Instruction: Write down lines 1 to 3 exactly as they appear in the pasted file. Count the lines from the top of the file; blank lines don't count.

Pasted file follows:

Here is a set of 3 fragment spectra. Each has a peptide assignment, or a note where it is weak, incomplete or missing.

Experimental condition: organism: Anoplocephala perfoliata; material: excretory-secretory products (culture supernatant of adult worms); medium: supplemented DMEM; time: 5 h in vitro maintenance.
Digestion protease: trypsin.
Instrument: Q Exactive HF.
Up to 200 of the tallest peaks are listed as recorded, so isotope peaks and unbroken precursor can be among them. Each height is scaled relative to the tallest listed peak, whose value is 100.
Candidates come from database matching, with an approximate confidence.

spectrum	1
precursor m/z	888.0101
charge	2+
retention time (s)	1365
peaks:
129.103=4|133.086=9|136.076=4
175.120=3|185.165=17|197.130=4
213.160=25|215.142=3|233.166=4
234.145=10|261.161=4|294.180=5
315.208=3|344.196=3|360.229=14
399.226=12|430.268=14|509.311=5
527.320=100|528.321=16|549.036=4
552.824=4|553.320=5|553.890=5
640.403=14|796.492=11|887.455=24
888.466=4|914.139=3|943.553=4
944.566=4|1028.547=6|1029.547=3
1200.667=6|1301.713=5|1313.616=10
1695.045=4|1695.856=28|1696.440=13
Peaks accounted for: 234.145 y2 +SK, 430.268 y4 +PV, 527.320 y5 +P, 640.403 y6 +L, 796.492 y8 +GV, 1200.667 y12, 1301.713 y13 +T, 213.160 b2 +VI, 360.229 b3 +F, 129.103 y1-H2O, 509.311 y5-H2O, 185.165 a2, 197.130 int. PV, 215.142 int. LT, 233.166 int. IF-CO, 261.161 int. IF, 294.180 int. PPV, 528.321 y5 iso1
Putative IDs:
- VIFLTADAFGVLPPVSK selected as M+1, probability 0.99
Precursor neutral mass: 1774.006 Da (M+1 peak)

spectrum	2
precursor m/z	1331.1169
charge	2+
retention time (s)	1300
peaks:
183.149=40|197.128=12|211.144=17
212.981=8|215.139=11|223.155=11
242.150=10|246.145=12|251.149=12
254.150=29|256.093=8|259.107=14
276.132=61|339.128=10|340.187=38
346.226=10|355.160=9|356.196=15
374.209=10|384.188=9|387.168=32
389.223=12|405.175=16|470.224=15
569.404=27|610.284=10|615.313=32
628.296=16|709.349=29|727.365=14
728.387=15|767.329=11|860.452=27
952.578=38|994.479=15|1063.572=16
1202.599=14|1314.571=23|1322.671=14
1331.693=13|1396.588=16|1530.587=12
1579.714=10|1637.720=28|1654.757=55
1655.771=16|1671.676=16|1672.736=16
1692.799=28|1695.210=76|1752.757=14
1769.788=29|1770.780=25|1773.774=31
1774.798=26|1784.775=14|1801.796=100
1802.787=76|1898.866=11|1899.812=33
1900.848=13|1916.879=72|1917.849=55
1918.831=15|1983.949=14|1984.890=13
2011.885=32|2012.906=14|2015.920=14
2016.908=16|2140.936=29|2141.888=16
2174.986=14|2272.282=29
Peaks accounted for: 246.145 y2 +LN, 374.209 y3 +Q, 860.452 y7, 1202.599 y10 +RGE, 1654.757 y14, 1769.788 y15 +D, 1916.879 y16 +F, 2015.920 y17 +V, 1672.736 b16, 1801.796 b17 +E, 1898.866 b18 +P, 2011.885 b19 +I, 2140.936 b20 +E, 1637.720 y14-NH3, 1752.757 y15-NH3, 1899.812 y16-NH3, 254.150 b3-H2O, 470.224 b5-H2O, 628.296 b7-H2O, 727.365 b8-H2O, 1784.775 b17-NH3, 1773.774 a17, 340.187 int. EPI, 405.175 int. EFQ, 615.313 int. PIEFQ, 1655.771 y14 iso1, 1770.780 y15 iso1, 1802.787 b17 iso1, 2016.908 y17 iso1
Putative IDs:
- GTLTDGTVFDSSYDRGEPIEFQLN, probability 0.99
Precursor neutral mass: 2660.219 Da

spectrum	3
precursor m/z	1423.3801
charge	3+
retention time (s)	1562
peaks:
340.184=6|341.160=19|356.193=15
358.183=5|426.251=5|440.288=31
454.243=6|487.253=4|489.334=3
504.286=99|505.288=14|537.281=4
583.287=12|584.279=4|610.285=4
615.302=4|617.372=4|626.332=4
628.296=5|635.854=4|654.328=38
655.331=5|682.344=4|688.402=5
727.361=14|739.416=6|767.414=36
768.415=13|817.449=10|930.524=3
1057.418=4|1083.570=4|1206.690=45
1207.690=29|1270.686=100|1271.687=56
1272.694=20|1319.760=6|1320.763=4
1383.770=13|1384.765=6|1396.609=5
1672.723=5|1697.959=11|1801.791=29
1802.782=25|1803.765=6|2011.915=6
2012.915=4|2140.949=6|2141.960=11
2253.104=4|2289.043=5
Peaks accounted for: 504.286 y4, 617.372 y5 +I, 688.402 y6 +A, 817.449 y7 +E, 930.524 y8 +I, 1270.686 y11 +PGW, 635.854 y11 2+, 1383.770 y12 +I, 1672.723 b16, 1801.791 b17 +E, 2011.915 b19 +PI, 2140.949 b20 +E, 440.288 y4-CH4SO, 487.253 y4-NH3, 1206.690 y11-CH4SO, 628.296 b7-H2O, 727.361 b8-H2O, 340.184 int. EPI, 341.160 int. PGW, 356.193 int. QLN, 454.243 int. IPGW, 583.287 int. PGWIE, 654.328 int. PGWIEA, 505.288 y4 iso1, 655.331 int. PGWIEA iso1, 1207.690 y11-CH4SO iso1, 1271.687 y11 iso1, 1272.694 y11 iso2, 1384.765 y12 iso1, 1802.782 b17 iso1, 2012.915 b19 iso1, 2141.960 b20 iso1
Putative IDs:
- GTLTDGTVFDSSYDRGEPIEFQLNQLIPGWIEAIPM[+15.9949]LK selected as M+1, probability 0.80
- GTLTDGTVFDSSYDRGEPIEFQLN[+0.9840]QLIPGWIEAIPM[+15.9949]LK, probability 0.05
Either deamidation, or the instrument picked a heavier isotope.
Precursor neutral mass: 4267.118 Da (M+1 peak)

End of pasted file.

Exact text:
Here is a set of 3 fragment spectra. Each has a peptide assignment, or a note where it is weak, incomplete or missing.

Experimental condition: organism: Anoplocephala perfoliata; material: excretory-secretory products (culture supernatant of adult worms); medium: supplemented DMEM; time: 5 h in vitro maintenance.
Digestion protease: trypsin.